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D’ye see the trick here?

Here’s how to understand the unique methodological trick the researchers applied to uncover this trend. Previous studies would generally look at the salary of a CEO at a given hospital one year, then look at the CEO salary at the same hospital a little later — say, 10 years later — and compare the two, even if a different person who started at a different salary became CEO during that time.

Say the prior CEO had made $2 million in 2010 and then left and a new CEO was hired. By 2021, the new CEO was also making $2 million. It would appear, at first glance, as if executive pay had been essentially unchanged over that period. But that method of evaluating the data could in theory mask an enormous increase in compensation for the new CEO. Let’s say, hypothetically, that the new CEO was hired in 2015, making $1 million, By 2019, they were making $2 million, doubling their salary in five years, a trend you can only detect when tracking the compensation for individual hospital leaders, as the North Carolina researchers did.

The researchers discovered this kind of scenario playing out in the real world. At Duke Health, for example, CEO Eugene Washington was making $1.2 million less in 2021 than his predecessor had been in 2010. But what those topline numbers do not reveal is Washington had doubled his compensation from his initial starting salary within four years. Some of the other examples were even more egregious: Atrium Health CEO Gene Woods more than quadrupled his salary in six years, and Mission Health CEO Ronald Paulus saw his paycheck grow by more than 700 percent in less than a decade.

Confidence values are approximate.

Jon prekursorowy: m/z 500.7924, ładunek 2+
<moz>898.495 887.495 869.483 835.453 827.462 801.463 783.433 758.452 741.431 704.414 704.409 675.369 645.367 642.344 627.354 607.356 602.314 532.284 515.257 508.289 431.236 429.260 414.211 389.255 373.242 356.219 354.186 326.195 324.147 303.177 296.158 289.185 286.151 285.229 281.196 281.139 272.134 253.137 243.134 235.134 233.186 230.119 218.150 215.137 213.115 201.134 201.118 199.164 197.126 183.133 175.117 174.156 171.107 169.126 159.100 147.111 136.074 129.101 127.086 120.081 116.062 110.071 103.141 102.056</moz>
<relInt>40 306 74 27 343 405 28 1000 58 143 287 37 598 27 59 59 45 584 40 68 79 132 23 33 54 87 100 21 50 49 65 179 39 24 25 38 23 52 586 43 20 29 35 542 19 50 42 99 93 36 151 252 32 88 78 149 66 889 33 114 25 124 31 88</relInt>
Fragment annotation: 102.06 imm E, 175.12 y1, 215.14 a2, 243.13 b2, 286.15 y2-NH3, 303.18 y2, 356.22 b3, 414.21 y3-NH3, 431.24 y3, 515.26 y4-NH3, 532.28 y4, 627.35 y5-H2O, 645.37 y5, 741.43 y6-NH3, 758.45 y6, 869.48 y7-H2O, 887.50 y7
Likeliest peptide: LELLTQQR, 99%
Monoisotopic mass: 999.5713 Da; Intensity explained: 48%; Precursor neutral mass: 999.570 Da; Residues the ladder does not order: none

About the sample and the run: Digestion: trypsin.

Those pay increases for hospital leadership dwarfed the average growth nationwide in compensation for clinical staff like doctors and nurses. Family physician wages increased by 23 percent from 2010 to 2019; registered nurses saw their pay rise by just 15 percent over the same period.

They track the pay of individuals, over their careers, then compare that to the average pay of groups – not to the pay of doctors and or nurses as they progress through their careers.

File under fuckwit tosswankery.

4 thoughts on “D’ye see the trick here?”

  1. Good point. Mind you I suspect that CEOs do rip off the shareholders. That’s the shareholders’ business of course, but what they can do about to when the majority (?) of the shares are held indirectly by means of mutual funds and ETFs I don’t know.

    Never mind, the CEOs are probably no more unscrupulous than the journalist.

  2. Four years sounds about right. That’s how long it takes to charm and politick the board into thinking that you’re the best thing since garlic icecream.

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